a facsimile circuit receiving facsimile transmissions and directing signals indicative thereof to the printer, including:
a facsimile modem,
a first controller,
a facsimile job memory, and
an external telephone line connection suitable to receive facsimile transmissions;
a printer circuit receiving signals from an external data source, including
a second controller, and
an external data communication line suitable to receive print jobs;
a third controller, responsive to the user interface selection of a printer only mode or a printer & facsimile mode to prevent access to the printer by the facsimile circuit when printer only mode is selected, and allowing first in, first out access to the printer by the facsimile when printer & facsimile mode is selected.

2. The multifunctional document processing system described in claim 1, wherein

the user interface additionally provides selection of an Off Line mode; and
said third controller operable in response to user interface selection of an Off Line mode prevents access to the printer by both of the facsimile circuit and the printer circuit when Off Line mode is selected.

3. The multifunctional document processing system described in claim 1, wherein the facsimile controller directs signals from either of the facsimile modem or an integral scanner to the facsimile job memory, during printer only mode.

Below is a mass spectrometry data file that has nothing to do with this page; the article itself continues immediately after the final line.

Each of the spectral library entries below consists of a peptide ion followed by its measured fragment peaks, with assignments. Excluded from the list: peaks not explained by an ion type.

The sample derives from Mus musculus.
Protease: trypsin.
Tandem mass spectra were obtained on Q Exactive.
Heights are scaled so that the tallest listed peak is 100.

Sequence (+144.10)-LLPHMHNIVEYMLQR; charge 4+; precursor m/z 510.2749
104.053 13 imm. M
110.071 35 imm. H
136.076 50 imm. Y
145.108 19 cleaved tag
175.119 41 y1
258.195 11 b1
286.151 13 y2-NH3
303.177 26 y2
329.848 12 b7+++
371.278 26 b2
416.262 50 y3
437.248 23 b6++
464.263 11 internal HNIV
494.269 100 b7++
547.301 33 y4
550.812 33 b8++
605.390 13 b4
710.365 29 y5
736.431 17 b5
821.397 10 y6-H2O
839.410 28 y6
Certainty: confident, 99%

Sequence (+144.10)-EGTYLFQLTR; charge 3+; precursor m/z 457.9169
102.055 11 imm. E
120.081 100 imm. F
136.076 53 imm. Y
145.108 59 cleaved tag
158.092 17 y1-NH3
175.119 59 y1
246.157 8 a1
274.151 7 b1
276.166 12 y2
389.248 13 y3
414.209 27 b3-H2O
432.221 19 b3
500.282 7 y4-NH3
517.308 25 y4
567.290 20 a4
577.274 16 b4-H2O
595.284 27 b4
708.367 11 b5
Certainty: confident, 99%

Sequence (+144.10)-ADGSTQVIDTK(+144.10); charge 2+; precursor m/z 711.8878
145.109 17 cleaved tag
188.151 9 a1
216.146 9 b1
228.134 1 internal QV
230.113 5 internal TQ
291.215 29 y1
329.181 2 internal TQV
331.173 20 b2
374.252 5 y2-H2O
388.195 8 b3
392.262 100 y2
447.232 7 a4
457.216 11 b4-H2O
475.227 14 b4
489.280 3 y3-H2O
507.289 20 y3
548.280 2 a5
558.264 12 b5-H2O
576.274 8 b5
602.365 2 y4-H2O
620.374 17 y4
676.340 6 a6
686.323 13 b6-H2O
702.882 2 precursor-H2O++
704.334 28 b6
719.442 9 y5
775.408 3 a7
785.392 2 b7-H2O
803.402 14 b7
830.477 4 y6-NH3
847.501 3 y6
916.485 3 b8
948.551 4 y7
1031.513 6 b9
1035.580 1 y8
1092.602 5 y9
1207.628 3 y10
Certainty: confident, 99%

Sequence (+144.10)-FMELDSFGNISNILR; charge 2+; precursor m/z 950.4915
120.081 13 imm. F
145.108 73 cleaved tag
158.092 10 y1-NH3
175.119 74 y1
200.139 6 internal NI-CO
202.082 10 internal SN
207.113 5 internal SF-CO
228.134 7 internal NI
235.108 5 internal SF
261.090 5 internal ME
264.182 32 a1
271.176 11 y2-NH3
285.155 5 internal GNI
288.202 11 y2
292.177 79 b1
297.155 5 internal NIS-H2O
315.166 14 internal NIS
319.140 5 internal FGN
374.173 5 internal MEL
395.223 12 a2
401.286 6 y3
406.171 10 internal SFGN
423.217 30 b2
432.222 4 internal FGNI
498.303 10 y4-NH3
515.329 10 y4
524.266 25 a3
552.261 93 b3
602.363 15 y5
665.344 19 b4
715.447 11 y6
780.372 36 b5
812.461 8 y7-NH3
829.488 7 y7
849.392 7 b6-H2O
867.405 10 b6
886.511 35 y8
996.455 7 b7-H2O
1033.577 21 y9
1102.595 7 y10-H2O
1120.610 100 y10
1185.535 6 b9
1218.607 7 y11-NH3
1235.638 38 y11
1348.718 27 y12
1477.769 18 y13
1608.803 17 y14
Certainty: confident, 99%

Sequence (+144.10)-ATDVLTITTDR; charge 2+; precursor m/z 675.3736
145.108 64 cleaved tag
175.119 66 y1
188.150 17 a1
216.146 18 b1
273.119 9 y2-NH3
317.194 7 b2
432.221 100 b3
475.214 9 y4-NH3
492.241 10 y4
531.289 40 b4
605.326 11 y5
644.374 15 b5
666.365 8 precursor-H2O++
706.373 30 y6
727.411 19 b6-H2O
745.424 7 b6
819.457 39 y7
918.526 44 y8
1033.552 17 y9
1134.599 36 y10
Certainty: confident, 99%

Referenced Cited

U.S. Patent Documents

3597071 August 1971 Jones
4623244 November 18, 1986 Andrews et al.
4947345 August 7, 1990 Paradise et al.
4991200 February 5, 1991 Lin
5021892 June 4, 1991 Kita et al.
5038218 August 6, 1991 Matsumoto
5127048 June 30, 1992 Press et al.
5303067 April 12, 1994 Kang et al.
5461488 October 24, 1995 Witek

Other references

  • WinFax Lite User's Guide, Sixth Edition, Delrina Corporation, Jun. 1993.

Patent History

Patent number: 5920405
Type: Grant
Filed: Mar 10, 1995
Date of Patent: Jul 6, 1999
Assignee: Xerox Corporation (Stamford, CT)
Inventors: Lloyd F. McIntyre (Plano, TX), Alan K. Harford (Carrollton, TX)
Primary Examiner: Thomas D. Lee
Assistant Examiner: Stephen Brinich
Attorney: Mark Costello
Application Number: 8/402,080

Classifications

Current U.S. Class: Facsimile System Interface (358/442)
International Classification: H04N 100;